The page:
DAB+ technology has already gone through a trial phase in South Africa, and currently there is a discussion paper from ICASA on the table. Where to next?
Speaking as part of a panel discussing Digital Audio Broadcasting (DAB+) at the recent Radio Days Africa 2018 conference, deputy minister of communications Pinky Kekana stressed the benefits and importance of South Africa introducing the new system to the country.
“The radio industry is in the midst of a significant period of transformation driven by a shift in technology to digital and by changes in the way listeners are consuming music and other content,” she said.
Calling DAB+ “a game changer”, she added, “It provides our citizens with better quality radio, and from a government perspective, it helps us broadcast important emergency messages on all channels simultaneously. From the perspective of the consumer, DAB gives listeners access to a broader selection of channels from commercial broadcasters and the SABC. More channels inevitably means more competition to create the best possible radio content, benefiting listeners.”
The next step
The technology has already gone through a trial phase in South Africa, and currently there is a discussion paper from ICASA on the table. “The next phase of our journey may require all the representatives present here today to contribute with their time and expertise and support the work of government, on the rollout of technology and equipment, preparing the market, assisting with the coverage and spectrum planning and joining government radio policy task groups,” Kekana stressed.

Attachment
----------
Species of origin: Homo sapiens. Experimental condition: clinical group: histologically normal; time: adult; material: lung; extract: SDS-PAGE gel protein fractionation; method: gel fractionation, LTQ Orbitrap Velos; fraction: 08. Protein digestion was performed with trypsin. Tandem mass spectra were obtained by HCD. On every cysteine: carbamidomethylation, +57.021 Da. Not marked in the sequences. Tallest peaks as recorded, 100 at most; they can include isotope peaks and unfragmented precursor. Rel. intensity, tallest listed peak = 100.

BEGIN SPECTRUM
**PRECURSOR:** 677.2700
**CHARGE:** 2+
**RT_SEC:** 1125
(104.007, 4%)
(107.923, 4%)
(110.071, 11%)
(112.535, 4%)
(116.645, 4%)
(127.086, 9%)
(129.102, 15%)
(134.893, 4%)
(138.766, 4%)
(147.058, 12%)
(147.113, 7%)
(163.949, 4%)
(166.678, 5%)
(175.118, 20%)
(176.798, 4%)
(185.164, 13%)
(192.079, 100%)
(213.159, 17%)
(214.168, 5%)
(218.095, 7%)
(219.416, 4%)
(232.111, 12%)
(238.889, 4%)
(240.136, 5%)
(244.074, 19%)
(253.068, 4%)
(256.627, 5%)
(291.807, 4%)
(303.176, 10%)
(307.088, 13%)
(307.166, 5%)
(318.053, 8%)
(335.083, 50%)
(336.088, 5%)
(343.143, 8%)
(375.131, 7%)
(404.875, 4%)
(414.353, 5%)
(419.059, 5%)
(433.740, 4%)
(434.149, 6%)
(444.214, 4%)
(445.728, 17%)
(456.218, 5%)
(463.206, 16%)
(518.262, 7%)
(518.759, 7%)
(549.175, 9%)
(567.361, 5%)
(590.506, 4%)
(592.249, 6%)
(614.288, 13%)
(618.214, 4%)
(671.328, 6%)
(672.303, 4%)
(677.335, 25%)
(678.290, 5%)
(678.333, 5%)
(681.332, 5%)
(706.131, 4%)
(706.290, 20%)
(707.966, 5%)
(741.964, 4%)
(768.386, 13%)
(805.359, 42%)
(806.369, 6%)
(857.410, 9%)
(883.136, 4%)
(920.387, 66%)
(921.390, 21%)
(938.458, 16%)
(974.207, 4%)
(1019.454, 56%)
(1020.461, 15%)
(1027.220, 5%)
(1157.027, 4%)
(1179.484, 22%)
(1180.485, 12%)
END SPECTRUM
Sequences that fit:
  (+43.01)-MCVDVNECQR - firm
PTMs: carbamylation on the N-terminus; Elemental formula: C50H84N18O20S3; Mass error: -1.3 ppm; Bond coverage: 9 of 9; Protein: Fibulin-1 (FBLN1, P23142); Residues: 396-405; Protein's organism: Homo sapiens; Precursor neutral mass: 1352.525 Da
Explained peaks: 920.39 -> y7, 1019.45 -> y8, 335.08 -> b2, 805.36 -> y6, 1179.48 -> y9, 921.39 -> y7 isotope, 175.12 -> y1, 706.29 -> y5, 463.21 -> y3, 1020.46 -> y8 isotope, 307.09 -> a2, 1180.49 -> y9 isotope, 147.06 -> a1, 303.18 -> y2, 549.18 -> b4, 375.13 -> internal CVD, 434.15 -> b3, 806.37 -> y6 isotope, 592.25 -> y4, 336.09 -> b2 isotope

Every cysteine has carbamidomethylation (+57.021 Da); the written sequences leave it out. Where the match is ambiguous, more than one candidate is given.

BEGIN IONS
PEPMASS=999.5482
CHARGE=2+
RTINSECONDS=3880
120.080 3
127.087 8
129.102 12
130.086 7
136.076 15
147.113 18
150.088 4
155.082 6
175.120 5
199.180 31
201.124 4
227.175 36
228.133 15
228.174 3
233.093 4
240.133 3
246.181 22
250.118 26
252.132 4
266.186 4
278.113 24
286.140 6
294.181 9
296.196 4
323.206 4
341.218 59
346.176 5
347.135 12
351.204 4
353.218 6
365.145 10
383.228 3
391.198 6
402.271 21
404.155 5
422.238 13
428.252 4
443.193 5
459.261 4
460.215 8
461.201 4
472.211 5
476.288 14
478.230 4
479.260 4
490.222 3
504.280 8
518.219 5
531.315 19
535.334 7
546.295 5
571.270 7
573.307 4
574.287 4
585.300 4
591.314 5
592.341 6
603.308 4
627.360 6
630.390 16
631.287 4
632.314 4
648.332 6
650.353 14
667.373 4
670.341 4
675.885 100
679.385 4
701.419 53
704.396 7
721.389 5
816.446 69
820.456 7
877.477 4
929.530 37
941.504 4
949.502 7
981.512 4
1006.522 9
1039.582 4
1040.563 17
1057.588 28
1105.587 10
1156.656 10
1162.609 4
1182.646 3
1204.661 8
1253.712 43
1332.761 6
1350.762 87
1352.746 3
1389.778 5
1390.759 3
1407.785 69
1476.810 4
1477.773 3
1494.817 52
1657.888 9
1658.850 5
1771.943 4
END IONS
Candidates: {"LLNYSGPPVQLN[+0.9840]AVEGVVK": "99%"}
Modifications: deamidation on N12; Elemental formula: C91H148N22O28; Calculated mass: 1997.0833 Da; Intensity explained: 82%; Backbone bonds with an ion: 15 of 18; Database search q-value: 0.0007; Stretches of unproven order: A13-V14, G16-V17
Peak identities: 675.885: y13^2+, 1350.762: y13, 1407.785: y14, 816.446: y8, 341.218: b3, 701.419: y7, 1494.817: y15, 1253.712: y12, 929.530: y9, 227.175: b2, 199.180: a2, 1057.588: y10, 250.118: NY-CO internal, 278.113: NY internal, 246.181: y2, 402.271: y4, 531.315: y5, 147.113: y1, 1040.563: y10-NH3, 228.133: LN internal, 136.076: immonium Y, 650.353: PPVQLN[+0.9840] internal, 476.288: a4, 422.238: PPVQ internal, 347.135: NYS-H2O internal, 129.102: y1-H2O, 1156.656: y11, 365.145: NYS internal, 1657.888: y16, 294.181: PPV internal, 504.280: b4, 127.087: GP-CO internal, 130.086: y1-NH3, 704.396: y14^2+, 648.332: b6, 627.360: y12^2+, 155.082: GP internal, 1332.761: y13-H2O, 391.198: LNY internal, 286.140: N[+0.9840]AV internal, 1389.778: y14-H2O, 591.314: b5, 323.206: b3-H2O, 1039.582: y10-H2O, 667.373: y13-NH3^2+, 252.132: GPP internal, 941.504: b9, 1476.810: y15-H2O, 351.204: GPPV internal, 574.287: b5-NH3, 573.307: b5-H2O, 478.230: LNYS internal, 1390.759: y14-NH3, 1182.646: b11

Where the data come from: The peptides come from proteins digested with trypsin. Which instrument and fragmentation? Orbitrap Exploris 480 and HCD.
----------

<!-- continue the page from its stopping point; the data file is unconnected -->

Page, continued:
A public consultation workshop is scheduled for the end of this month to promote further discussion.
Lessons from abroad
Kekana was joined on the panel by representatives from organisations in various countries, which are further along in the DAB+ process than South Africa.
Norway’s Jørn Jensen (NRK) stressed, “Follow the content. If you make attractive content in a wide range, the listeners will follow. Our plan was to introduce from five analogue stations to 30 digital ones.”
The country faced the challenge of citizens being sceptical about placing digital receivers in their cars, but now almost every new car comes already fitted with one. “Don’t start with the mobile phones. Start with the kitchen and car radios and then the mobile phone will follow,” he added.
“More than 470 million people can get DAB services around the world now… Our receivers, there’s over 68 million sold now, including car ones… As more and more countries roll out DAB services, the price of the receivers is coming down. You can pick up receivers now for around the equivalent of R250,” revealed Darren Willsher (WorldDAB).
Kekana listened intently to the other panellists as they shared their experiences with and advice regarding DAB, and scribbled notes furiously throughout.
“It’s quite important that government and broadcasters work together on digitisation. And before you go there, broadcasters need to believe in a digital future. So broadcasters and government need to find each other,” advised Jacqueline Bierhorst (Digital Radio NL).
Explaining the benefits of DAB, panel facilitator Lynn Mansfield (SADIBA) described it as “far more spectrum efficient”, “a greener technology” and “will allow us to introduce far more services than we ever dreamed of on FM”.
Kekana concluded, “Sometimes change is taken in another light. People feel threatened and ask ‘what is the future of our radio station?’ Consultation is important”.
A consultation session with industry stakeholders will be held at the end of this month.
Michael Bratt is a multimedia journalist at Wag the Dog, publishers of The Media Online and The Media. Follow him on Twitter @MichaelBratt8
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